Things are changing. It’s a bit slow and of course we’re all set back by this COVID crisis, but therein lies an opportunity too. We are a lot more sensitive now about the environment, mental health and the disparity between the wealthy and less privileged. As leaders, it is incumbent on us to actually do something to close these gaps.

Image: Sandy says she is proud to now be engaging with more companies in the private and public sectors on the UN SDGs. Photo supplied by Sandy Chong.

You’re clearly very passionate about social equality, particularly gender equality. How do you try to make an impact in this space?

In Singapore I give my time to the female start-up incubator space and encourage other female entrepreneurs to better articulate their offerings, prepare themselves for international expansion, and grow their businesses.

I’m passionate about closing the gender gap, not just in boardrooms and businesses but also in quality education. As of 2018, approximately 130 million girls in the world did not have access to education, according to UNESCO estimates. That’s a real concern. Because of this pandemic, even more women and girls are deprived of education. If the family is impacted economically, the girls are the ones who often get taken out of school and may face further risk of things like child slavery.  

Even in a developed country like Australia, we are not seeing the opportunity that lies within educated women. They add a lot to our economy and can help us to achieve SDG targets. An educated woman is not just good for us, our community, and our country, but good for our planet.

Image: Sandy speaking about women in leadership at Harvard Business School in 2018, Boston Massachusetts, USA. Photo supplied by Sandy Chong.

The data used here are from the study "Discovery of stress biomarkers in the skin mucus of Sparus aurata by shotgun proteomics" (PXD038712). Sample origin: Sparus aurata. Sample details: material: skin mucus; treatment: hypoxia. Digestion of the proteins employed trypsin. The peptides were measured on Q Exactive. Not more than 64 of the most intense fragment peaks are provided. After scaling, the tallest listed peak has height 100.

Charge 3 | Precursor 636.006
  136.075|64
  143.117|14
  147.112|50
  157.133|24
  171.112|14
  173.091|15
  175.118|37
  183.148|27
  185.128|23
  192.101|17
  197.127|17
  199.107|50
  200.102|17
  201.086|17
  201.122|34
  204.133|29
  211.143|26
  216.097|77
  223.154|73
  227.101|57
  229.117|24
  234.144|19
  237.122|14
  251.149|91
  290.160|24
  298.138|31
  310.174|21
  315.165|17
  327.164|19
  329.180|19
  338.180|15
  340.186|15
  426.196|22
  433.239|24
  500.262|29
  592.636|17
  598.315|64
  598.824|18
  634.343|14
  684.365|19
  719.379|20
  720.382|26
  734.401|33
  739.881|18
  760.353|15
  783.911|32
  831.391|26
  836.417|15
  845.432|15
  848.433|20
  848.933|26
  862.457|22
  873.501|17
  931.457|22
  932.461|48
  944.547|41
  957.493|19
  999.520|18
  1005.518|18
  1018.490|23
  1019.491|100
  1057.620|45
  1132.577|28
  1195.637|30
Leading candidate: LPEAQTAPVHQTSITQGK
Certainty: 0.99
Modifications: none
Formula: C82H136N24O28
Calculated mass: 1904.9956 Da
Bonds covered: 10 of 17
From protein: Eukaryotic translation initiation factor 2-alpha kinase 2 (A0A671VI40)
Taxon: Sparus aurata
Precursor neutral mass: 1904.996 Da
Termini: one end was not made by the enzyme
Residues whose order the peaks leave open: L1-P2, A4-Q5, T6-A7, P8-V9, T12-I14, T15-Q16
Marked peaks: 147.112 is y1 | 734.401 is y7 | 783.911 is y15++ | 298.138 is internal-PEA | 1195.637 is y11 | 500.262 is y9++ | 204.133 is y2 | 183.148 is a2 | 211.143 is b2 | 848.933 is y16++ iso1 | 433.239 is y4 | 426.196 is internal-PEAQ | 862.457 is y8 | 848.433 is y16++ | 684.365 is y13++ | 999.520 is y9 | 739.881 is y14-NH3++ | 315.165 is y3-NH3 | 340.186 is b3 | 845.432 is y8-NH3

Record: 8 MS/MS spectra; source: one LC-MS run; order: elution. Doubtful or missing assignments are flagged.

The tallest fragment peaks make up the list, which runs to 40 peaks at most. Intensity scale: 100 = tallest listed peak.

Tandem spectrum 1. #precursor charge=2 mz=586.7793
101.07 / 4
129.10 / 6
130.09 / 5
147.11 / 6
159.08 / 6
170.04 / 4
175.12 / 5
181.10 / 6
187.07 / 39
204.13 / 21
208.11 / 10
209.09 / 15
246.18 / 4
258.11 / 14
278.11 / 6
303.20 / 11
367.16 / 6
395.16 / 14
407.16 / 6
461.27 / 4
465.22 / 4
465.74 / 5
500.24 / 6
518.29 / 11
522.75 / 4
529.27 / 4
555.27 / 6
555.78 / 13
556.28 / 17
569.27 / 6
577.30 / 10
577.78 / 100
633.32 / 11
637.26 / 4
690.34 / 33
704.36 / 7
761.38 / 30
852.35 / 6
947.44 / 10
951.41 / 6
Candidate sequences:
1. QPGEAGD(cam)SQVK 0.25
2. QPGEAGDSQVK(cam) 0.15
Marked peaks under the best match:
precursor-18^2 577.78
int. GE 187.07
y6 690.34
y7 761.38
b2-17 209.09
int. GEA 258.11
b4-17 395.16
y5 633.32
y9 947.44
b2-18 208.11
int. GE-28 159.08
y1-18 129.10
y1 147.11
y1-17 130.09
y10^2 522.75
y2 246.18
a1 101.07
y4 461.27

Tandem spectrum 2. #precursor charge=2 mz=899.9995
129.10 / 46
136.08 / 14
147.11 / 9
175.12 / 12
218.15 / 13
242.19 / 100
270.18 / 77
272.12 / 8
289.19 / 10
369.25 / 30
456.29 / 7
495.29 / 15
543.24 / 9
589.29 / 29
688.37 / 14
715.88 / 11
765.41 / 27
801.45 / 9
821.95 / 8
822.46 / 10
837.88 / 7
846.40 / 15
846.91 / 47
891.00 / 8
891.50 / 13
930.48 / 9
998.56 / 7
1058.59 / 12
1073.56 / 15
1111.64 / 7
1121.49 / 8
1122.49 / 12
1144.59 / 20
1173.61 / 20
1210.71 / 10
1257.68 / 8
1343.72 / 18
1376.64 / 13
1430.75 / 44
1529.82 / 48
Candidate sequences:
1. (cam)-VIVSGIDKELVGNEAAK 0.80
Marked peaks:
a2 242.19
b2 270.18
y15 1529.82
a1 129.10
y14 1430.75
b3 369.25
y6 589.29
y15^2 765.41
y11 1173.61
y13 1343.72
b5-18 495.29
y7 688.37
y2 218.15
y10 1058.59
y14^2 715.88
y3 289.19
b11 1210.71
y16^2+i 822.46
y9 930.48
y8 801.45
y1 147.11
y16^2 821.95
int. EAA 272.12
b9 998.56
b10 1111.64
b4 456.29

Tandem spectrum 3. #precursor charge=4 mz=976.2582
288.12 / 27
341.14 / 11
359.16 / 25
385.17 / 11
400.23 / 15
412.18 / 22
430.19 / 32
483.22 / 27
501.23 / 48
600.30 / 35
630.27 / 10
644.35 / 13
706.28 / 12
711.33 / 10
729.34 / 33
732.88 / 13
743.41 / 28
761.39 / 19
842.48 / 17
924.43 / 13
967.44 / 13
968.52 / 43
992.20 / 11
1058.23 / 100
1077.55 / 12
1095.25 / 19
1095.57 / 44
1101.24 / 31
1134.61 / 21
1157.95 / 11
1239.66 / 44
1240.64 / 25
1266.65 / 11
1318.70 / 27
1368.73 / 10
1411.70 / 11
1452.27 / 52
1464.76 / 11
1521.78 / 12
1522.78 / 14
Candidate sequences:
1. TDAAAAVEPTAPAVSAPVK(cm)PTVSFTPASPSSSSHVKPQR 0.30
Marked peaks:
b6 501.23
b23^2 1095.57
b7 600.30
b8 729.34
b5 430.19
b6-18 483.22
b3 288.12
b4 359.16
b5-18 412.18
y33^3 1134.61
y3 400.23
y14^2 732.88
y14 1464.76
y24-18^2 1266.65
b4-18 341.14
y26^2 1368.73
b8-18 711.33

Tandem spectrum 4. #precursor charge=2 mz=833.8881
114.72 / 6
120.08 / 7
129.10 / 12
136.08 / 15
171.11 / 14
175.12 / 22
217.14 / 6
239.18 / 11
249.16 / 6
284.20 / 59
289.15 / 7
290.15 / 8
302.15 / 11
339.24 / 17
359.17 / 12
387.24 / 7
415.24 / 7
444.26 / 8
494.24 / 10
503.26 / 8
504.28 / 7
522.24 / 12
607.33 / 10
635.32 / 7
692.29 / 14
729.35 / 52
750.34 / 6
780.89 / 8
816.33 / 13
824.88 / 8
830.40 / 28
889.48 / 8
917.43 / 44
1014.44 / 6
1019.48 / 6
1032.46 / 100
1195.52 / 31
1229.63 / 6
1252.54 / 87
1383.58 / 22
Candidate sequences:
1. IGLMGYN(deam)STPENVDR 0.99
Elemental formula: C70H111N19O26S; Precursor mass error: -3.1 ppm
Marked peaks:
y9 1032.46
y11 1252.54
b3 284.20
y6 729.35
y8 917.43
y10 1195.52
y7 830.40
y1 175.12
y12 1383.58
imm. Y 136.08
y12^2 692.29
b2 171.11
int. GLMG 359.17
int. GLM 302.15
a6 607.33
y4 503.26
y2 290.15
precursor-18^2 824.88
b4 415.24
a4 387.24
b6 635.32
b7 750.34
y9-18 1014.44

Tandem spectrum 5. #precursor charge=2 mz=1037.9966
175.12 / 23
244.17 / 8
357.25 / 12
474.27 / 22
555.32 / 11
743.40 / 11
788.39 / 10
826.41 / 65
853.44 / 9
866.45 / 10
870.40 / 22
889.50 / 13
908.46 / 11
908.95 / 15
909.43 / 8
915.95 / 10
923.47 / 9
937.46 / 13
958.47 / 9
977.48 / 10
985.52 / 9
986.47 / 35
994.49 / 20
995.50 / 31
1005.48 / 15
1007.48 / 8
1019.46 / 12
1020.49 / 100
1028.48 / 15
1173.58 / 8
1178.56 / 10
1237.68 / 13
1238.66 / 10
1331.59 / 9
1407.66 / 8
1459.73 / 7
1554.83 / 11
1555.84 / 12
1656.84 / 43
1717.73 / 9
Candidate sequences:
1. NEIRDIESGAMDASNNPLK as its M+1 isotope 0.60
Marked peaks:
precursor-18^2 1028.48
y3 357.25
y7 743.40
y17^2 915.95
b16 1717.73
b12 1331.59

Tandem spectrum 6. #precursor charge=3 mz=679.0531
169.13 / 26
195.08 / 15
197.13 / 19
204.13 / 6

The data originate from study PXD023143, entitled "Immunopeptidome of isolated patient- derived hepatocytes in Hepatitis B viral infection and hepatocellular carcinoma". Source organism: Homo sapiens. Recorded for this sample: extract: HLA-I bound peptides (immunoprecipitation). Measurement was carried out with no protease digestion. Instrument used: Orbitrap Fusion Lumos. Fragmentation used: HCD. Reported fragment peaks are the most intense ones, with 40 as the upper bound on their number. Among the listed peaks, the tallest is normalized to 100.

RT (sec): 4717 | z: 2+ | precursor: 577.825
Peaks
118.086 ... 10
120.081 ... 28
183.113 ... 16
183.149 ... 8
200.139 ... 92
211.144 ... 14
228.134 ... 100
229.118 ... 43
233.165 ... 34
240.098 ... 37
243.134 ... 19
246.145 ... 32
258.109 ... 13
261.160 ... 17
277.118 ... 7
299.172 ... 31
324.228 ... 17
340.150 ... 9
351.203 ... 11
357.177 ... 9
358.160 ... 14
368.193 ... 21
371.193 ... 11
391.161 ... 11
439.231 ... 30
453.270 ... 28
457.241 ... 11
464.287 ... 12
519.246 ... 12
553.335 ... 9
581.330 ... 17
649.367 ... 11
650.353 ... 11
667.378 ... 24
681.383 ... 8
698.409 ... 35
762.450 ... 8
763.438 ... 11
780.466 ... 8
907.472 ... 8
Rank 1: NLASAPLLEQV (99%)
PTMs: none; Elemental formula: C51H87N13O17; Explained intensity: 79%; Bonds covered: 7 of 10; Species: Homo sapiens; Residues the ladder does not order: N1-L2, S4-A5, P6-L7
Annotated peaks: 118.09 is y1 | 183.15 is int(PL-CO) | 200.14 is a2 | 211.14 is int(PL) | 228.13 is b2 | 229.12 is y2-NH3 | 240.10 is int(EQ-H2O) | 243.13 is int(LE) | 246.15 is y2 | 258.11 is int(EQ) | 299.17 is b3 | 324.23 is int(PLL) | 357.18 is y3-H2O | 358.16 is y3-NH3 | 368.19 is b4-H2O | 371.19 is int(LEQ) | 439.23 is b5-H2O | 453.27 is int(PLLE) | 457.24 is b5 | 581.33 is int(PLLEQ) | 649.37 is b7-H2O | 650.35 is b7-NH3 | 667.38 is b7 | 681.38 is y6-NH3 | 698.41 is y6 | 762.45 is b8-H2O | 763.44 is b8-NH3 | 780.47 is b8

What advice would you give to women who don’t feel they have leadership potential or deserve an education?

Sometimes I too have these doubts, but if you take a moment to reflect and ask yourself those nagging questions, then I’m pretty sure you can do it. We will always be questioning ourselves on how we can do better, what we can do more, how we can be more knowledgeable. But what is most important as a leader is having good values. If you have the right values, you will have the courage to take that leap and jump into the unknown.

I think in general women don’t want to trouble people, they don’t want to be a burden on others, and so they tend to carry all these burdens and do everything themselves. That’s great if you’re a superwoman! But the problem is that we cannot get to the goal as quickly as we want being a single entity. So form alliances. Look around you and see who can complement your skills and knowledge and then move forward together. And if you think you can change a situation or see yourself as an agent of change or being a disruptor, even better! We can always use a disruptor every now and then – they make us collectively stronger. Competition in a constructive way keeps us on our toes and makes us strive for better.

A bit of gung-ho is not a bad thing. If you don’t ask, you’ll never get it. And if you don’t take a risk, you’ll never know where you stand.

Volunteering for change

Volunteering for change

Despite her busy schedule, the support of various teachers throughout Sandy’s life inspired her to give her own time as a mentor and educator to youth and women.

“When I remember the people who gave their time to me without expecting anything in return, the right thing I could do is to pass it on.”

Recognising the impact of education on her career, Sandy dedicates much of her time to mentoring young people. She has mentored dozens of Curtin students since 2003 and speaks on topics such as leadership, sustainability and international business.

Sandy won the Curtin Alumni Community Service Award in 2015 and was awarded Australian Community Citizen of the Year in 2020 for her contribution to helping young people reach their aspirations and leading organisations to deliver on philanthropic and social impact causes.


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Moorditj Yorga Scholarship

Moorditj Yorga Scholarship

This story is part of a series on ‘the power of educated women’. Like Sandy, we believe in this creed. Support Aboriginal and Torres Strait Islander women to enter and succeed at Curtin University so they can return to their communities as qualified leaders and role models – just like Sandy did.

2015 Alumni Award winners

Alumni Awards

Sandy Chong was the 2015 Community Service Alumni Award winner. We celebrated her mission to serve others in the community, particularly through gender equality and sustainability. Find out more about the Alumni Awards.